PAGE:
Equitable land access

  • Equitable land access People

    Let’s conserve diverse perspectives

    By Ronald Zorrilla November 29

    Conservationists of Color puts the voices of those often relegated to the margins at the forefront while offering safe and brave spaces for conservationists of color.

  • Preserving the Chesapeake Bay and its cultural significance

    By Corey Himrod November 4

    Some incredible environmental and cultural preservation projects are being carried out by land trusts throughout the Chesapeake Bay watershed.

  • Equitable land access

    Reclaiming fire: Indigenous-led cultural burning training brings healthy fire back to the land

    By Kelsey Kuhnhausen October 11

    “Because my tribe was displaced from our ancestral lands…we had to reclaim our knowledge of how fire was used by our people and relearn what it means to work with it.” — Jessica Douglas, member of the Confederated Tribes of Siletz Indians

  • Equitable land access

    California ancestral homelands returned to Colfax-Todds Valley Consolidated Tribe

    By Kirsten Ferguson August 26

    Forty acres of California forestland overlooking the North Fork American River and Sierra Nevada mountains have been protected by the accredited Placer Land Trust and returned to the tribe that considers the land its ancestral home.

  • Equitable land access

    'A dream come true': Historically Black beach to become park

    By Kirsten Ferguson July 22

    During the Jim Crow era of forced racial segregation, Black Americans were prohibited from visiting beaches like Ocean City or Atlantic City. However, several Maryland beaches owned by the Carr family of Annapolis were getaways — known as “The Beaches” — that welcomed Black people and hosted renowned Black musicians like Billie Holiday, Count Basie and James Brown.

  • Equitable land access

    New conservation community dedicated to inclusion

    By Kirsten Ferguson April 22

    "For far too long, we’ve known of the harm we are doing to this planet, the realities of systemically excluded communities and the continuation of the all-too-narrow definition of what it means to be outdoorsy,” says Teresa Baker in an online video for the Outdoorist Oath, a new nonprofit that believes in the power of individuals to collectively shape the future of the outdoors.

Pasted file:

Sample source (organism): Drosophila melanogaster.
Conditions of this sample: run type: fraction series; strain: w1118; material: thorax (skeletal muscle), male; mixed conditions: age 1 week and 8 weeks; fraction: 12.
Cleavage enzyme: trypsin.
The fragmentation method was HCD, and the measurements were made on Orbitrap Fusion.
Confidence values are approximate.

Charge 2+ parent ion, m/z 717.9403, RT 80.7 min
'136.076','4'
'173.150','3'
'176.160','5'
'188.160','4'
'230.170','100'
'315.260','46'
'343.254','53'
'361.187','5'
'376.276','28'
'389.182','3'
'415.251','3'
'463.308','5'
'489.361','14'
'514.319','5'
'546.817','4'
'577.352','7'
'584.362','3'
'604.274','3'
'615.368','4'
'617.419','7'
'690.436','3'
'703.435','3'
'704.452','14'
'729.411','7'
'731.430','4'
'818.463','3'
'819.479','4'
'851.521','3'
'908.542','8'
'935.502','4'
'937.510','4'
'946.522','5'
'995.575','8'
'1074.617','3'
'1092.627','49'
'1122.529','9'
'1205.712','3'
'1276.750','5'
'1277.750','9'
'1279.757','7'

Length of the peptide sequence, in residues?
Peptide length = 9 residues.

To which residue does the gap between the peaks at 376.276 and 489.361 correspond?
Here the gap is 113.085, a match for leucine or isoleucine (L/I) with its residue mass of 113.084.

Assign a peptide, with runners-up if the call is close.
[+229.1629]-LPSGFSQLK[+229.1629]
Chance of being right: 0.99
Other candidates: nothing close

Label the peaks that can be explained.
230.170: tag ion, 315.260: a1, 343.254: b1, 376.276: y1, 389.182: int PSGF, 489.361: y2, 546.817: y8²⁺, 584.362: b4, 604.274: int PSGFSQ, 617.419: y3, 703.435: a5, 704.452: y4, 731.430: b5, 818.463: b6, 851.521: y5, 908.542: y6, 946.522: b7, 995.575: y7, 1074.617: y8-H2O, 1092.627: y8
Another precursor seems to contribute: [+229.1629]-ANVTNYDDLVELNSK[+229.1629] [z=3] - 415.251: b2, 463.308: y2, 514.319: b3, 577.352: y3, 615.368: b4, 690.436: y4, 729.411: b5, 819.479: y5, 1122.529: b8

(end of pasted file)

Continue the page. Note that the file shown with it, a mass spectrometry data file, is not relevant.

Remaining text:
• Equitable land access

    Checking out nature at the local library

    By Kirsten Ferguson April 6

    In Columbia County, New York, budding naturalists can check out Hudson Valley nature with only a library card — and a sense of adventure.

  • Equitable land access

    Reaching the whole community

    April 6

    "When my grandmother lived in a nursing home, she told me that her friends were from farms or often talked about being outside," says Leia Lowery, director of education at Kennebunkport Conservation Trust in Maine. "That's when I made it my mission to bring the outdoors in."

  • Equitable land access

    Designing access with and for the community

    By Chris Soto March 28

    When the accredited Solano Land Trust began work to increase accessibility on its properties, it knew the only way to successfully achieve this goal was to invite community members living with disability to join its “design table.”

  • Equitable land access

    Veterans build universal access trail

    By Rob Aldrich March 28

    From the outset, the accredited Land Conservancy of West Michigan wanted to create a universal access trail on land — a much-needed solution to the community’s lack of recreational opportunities for people with disabilities.